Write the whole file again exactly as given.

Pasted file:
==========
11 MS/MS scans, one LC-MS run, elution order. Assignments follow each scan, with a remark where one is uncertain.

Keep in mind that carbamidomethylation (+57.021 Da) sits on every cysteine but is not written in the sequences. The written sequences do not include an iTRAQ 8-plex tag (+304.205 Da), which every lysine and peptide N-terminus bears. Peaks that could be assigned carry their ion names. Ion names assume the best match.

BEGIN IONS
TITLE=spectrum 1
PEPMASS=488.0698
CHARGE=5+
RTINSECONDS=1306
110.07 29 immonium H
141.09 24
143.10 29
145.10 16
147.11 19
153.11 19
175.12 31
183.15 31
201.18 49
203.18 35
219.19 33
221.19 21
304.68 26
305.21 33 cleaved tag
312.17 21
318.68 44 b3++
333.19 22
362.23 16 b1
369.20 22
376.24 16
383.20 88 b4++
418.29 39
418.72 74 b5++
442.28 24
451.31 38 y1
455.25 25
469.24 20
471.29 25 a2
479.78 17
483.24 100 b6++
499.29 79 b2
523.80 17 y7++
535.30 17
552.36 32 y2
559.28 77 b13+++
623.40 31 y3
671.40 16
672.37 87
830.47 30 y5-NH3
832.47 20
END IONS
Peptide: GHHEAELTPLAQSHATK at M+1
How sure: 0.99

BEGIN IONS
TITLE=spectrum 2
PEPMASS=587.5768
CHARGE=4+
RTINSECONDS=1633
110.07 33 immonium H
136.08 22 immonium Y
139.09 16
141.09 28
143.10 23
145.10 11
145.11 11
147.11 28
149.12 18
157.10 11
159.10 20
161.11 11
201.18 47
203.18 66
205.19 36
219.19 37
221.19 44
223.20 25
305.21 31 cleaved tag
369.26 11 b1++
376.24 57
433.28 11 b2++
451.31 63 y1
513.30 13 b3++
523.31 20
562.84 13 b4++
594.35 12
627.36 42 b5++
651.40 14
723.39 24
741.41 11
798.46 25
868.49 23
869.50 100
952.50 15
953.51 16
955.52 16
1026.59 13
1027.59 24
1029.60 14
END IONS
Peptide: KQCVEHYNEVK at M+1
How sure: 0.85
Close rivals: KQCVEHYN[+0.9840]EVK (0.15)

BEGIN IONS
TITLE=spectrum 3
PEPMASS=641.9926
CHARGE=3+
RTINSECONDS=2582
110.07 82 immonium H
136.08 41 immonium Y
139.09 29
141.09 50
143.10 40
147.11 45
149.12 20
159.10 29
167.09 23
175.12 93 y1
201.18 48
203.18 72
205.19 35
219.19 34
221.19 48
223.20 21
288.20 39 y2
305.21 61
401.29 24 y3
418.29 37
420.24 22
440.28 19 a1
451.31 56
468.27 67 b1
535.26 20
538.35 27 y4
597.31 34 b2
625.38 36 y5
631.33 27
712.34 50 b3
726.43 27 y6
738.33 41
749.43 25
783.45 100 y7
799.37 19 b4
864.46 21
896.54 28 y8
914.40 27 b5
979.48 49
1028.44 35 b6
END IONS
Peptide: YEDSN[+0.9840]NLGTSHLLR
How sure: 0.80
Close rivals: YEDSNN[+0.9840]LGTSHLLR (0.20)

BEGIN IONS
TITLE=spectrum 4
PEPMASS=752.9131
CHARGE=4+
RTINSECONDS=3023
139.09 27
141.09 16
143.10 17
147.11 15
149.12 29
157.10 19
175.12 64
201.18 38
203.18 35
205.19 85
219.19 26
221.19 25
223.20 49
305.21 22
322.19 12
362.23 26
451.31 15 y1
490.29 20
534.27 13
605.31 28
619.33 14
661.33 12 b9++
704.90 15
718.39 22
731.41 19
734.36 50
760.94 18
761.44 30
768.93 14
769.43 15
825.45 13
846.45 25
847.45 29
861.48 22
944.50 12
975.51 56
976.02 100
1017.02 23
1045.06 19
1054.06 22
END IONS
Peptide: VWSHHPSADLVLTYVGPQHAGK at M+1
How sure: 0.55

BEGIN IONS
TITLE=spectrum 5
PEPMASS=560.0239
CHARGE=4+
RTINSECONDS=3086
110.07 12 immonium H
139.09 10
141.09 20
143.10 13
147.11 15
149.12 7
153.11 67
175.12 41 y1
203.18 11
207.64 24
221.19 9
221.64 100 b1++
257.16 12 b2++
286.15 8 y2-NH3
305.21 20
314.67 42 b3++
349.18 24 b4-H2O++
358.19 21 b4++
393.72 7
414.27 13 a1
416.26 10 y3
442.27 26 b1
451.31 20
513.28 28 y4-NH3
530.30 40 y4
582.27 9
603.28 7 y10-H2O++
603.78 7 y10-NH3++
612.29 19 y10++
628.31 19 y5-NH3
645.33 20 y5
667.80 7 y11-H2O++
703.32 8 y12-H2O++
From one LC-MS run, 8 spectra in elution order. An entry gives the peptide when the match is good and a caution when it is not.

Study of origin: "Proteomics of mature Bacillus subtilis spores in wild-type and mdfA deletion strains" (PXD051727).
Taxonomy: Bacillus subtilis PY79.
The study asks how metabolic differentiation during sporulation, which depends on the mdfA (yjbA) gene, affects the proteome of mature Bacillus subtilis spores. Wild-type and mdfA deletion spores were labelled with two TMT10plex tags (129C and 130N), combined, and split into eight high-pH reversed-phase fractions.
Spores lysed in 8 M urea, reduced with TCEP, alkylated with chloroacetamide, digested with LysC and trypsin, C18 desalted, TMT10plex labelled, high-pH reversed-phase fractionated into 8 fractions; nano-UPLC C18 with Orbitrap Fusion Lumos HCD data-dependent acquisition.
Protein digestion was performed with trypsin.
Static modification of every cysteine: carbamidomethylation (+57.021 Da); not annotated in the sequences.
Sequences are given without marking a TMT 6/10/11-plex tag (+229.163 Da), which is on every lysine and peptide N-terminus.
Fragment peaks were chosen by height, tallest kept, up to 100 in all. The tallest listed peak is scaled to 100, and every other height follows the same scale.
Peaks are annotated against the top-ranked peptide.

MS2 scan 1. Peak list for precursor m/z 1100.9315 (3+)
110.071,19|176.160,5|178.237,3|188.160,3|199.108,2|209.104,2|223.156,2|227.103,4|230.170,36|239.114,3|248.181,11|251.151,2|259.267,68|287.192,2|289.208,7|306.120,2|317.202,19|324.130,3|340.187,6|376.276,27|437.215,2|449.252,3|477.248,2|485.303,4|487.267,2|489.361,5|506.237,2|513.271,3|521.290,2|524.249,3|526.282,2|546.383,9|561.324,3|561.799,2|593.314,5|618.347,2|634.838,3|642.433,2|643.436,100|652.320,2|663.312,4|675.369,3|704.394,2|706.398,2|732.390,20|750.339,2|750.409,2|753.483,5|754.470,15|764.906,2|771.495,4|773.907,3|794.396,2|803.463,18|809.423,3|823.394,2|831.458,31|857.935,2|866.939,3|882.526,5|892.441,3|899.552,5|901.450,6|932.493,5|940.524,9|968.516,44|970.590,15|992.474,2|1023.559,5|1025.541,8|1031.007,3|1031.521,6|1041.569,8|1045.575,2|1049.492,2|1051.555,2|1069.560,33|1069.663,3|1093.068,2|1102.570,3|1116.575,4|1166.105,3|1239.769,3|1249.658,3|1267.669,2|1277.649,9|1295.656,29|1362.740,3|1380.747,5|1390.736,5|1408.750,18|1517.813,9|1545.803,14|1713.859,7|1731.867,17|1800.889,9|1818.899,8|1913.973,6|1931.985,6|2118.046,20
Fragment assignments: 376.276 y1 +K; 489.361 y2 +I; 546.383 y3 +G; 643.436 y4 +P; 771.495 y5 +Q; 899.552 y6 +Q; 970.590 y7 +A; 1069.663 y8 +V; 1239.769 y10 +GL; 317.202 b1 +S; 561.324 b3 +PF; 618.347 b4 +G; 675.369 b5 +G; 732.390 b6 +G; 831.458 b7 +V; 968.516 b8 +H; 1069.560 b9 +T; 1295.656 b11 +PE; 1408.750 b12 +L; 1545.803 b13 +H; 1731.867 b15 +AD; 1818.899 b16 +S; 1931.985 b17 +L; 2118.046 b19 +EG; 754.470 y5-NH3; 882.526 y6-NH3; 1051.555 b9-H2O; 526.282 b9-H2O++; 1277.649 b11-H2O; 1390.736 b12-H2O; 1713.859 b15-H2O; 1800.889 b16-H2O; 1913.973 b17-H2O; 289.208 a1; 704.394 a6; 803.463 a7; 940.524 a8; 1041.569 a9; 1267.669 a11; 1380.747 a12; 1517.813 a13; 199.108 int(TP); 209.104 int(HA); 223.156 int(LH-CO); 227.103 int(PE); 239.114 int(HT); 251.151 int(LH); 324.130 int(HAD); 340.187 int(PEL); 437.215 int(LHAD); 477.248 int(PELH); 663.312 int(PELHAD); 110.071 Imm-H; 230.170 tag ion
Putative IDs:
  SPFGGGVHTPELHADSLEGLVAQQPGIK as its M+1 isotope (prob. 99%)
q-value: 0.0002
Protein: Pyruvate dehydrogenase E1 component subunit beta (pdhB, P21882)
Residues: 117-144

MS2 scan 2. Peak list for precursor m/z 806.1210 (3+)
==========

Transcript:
11 MS/MS scans, one LC-MS run, elution order. Assignments follow each scan, with a remark where one is uncertain.

Keep in mind that carbamidomethylation (+57.021 Da) sits on every cysteine but is not written in the sequences. The written sequences do not include an iTRAQ 8-plex tag (+304.205 Da), which every lysine and peptide N-terminus bears. Peaks that could be assigned carry their ion names. Ion names assume the best match.

BEGIN IONS
TITLE=spectrum 1
PEPMASS=488.0698
CHARGE=5+
RTINSECONDS=1306
110.07 29 immonium H
141.09 24
143.10 29
145.10 16
147.11 19
153.11 19
175.12 31
183.15 31
201.18 49
203.18 35
219.19 33
221.19 21
304.68 26
305.21 33 cleaved tag
312.17 21
318.68 44 b3++
333.19 22
362.23 16 b1
369.20 22
376.24 16
383.20 88 b4++
418.29 39
418.72 74 b5++
442.28 24
451.31 38 y1
455.25 25
469.24 20
471.29 25 a2
479.78 17
483.24 100 b6++
499.29 79 b2
523.80 17 y7++
535.30 17
552.36 32 y2
559.28 77 b13+++
623.40 31 y3
671.40 16
672.37 87
830.47 30 y5-NH3
832.47 20
END IONS
Peptide: GHHEAELTPLAQSHATK at M+1
How sure: 0.99

BEGIN IONS
TITLE=spectrum 2
PEPMASS=587.5768
CHARGE=4+
RTINSECONDS=1633
110.07 33 immonium H
136.08 22 immonium Y
139.09 16
141.09 28
143.10 23
145.10 11
145.11 11
147.11 28
149.12 18
157.10 11
159.10 20
161.11 11
201.18 47
203.18 66
205.19 36
219.19 37
221.19 44
223.20 25
305.21 31 cleaved tag
369.26 11 b1++
376.24 57
433.28 11 b2++
451.31 63 y1
513.30 13 b3++
523.31 20
562.84 13 b4++
594.35 12
627.36 42 b5++
651.40 14
723.39 24
741.41 11
798.46 25
868.49 23
869.50 100
952.50 15
953.51 16
955.52 16
1026.59 13
1027.59 24
1029.60 14
END IONS
Peptide: KQCVEHYNEVK at M+1
How sure: 0.85
Close rivals: KQCVEHYN[+0.9840]EVK (0.15)

BEGIN IONS
TITLE=spectrum 3
PEPMASS=641.9926
CHARGE=3+
RTINSECONDS=2582
110.07 82 immonium H
136.08 41 immonium Y
139.09 29
141.09 50
143.10 40
147.11 45
149.12 20
159.10 29
167.09 23
175.12 93 y1
201.18 48
203.18 72
205.19 35
219.19 34
221.19 48
223.20 21
288.20 39 y2
305.21 61
401.29 24 y3
418.29 37
420.24 22
440.28 19 a1
451.31 56
468.27 67 b1
535.26 20
538.35 27 y4
597.31 34 b2
625.38 36 y5
631.33 27
712.34 50 b3
726.43 27 y6
738.33 41
749.43 25
783.45 100 y7
799.37 19 b4
864.46 21
896.54 28 y8
914.40 27 b5
979.48 49
1028.44 35 b6
END IONS
Peptide: YEDSN[+0.9840]NLGTSHLLR
How sure: 0.80
Close rivals: YEDSNN[+0.9840]LGTSHLLR (0.20)

BEGIN IONS
TITLE=spectrum 4
PEPMASS=752.9131
CHARGE=4+
RTINSECONDS=3023
139.09 27
141.09 16
143.10 17
147.11 15
149.12 29
157.10 19
175.12 64
201.18 38
203.18 35
205.19 85
219.19 26
221.19 25
223.20 49
305.21 22
322.19 12
362.23 26
451.31 15 y1
490.29 20
534.27 13
605.31 28
619.33 14
661.33 12 b9++
704.90 15
718.39 22
731.41 19
734.36 50
760.94 18
761.44 30
768.93 14
769.43 15
825.45 13
846.45 25
847.45 29
861.48 22
944.50 12
975.51 56
976.02 100
1017.02 23
1045.06 19
1054.06 22
END IONS
Peptide: VWSHHPSADLVLTYVGPQHAGK at M+1
How sure: 0.55

BEGIN IONS
TITLE=spectrum 5
PEPMASS=560.0239
CHARGE=4+
RTINSECONDS=3086
110.07 12 immonium H
139.09 10
141.09 20
143.10 13
147.11 15
149.12 7
153.11 67
175.12 41 y1
203.18 11
207.64 24
221.19 9
221.64 100 b1++
257.16 12 b2++
286.15 8 y2-NH3
305.21 20
314.67 42 b3++
349.18 24 b4-H2O++
358.19 21 b4++
393.72 7
414.27 13 a1
416.26 10 y3
442.27 26 b1
451.31 20
513.28 28 y4-NH3
530.30 40 y4
582.27 9
603.28 7 y10-H2O++
603.78 7 y10-NH3++
612.29 19 y10++
628.31 19 y5-NH3
645.33 20 y5
667.80 7 y11-H2O++
703.32 8 y12-H2O++
From one LC-MS run, 8 spectra in elution order. An entry gives the peptide when the match is good and a caution when it is not.

Study of origin: "Proteomics of mature Bacillus subtilis spores in wild-type and mdfA deletion strains" (PXD051727).
Taxonomy: Bacillus subtilis PY79.
The study asks how metabolic differentiation during sporulation, which depends on the mdfA (yjbA) gene, affects the proteome of mature Bacillus subtilis spores. Wild-type and mdfA deletion spores were labelled with two TMT10plex tags (129C and 130N), combined, and split into eight high-pH reversed-phase fractions.
Spores lysed in 8 M urea, reduced with TCEP, alkylated with chloroacetamide, digested with LysC and trypsin, C18 desalted, TMT10plex labelled, high-pH reversed-phase fractionated into 8 fractions; nano-UPLC C18 with Orbitrap Fusion Lumos HCD data-dependent acquisition.
Protein digestion was performed with trypsin.
Static modification of every cysteine: carbamidomethylation (+57.021 Da); not annotated in the sequences.
Sequences are given without marking a TMT 6/10/11-plex tag (+229.163 Da), which is on every lysine and peptide N-terminus.
Fragment peaks were chosen by height, tallest kept, up to 100 in all. The tallest listed peak is scaled to 100, and every other height follows the same scale.
Peaks are annotated against the top-ranked peptide.

MS2 scan 1. Peak list for precursor m/z 1100.9315 (3+)
110.071,19|176.160,5|178.237,3|188.160,3|199.108,2|209.104,2|223.156,2|227.103,4|230.170,36|239.114,3|248.181,11|251.151,2|259.267,68|287.192,2|289.208,7|306.120,2|317.202,19|324.130,3|340.187,6|376.276,27|437.215,2|449.252,3|477.248,2|485.303,4|487.267,2|489.361,5|506.237,2|513.271,3|521.290,2|524.249,3|526.282,2|546.383,9|561.324,3|561.799,2|593.314,5|618.347,2|634.838,3|642.433,2|643.436,100|652.320,2|663.312,4|675.369,3|704.394,2|706.398,2|732.390,20|750.339,2|750.409,2|753.483,5|754.470,15|764.906,2|771.495,4|773.907,3|794.396,2|803.463,18|809.423,3|823.394,2|831.458,31|857.935,2|866.939,3|882.526,5|892.441,3|899.552,5|901.450,6|932.493,5|940.524,9|968.516,44|970.590,15|992.474,2|1023.559,5|1025.541,8|1031.007,3|1031.521,6|1041.569,8|1045.575,2|1049.492,2|1051.555,2|1069.560,33|1069.663,3|1093.068,2|1102.570,3|1116.575,4|1166.105,3|1239.769,3|1249.658,3|1267.669,2|1277.649,9|1295.656,29|1362.740,3|1380.747,5|1390.736,5|1408.750,18|1517.813,9|1545.803,14|1713.859,7|1731.867,17|1800.889,9|1818.899,8|1913.973,6|1931.985,6|2118.046,20
Fragment assignments: 376.276 y1 +K; 489.361 y2 +I; 546.383 y3 +G; 643.436 y4 +P; 771.495 y5 +Q; 899.552 y6 +Q; 970.590 y7 +A; 1069.663 y8 +V; 1239.769 y10 +GL; 317.202 b1 +S; 561.324 b3 +PF; 618.347 b4 +G; 675.369 b5 +G; 732.390 b6 +G; 831.458 b7 +V; 968.516 b8 +H; 1069.560 b9 +T; 1295.656 b11 +PE; 1408.750 b12 +L; 1545.803 b13 +H; 1731.867 b15 +AD; 1818.899 b16 +S; 1931.985 b17 +L; 2118.046 b19 +EG; 754.470 y5-NH3; 882.526 y6-NH3; 1051.555 b9-H2O; 526.282 b9-H2O++; 1277.649 b11-H2O; 1390.736 b12-H2O; 1713.859 b15-H2O; 1800.889 b16-H2O; 1913.973 b17-H2O; 289.208 a1; 704.394 a6; 803.463 a7; 940.524 a8; 1041.569 a9; 1267.669 a11; 1380.747 a12; 1517.813 a13; 199.108 int(TP); 209.104 int(HA); 223.156 int(LH-CO); 227.103 int(PE); 239.114 int(HT); 251.151 int(LH); 324.130 int(HAD); 340.187 int(PEL); 437.215 int(LHAD); 477.248 int(PELH); 663.312 int(PELHAD); 110.071 Imm-H; 230.170 tag ion
Putative IDs:
  SPFGGGVHTPELHADSLEGLVAQQPGIK as its M+1 isotope (prob. 99%)
q-value: 0.0002
Protein: Pyruvate dehydrogenase E1 component subunit beta (pdhB, P21882)
Residues: 117-144

MS2 scan 2. Peak list for precursor m/z 806.1210 (3+)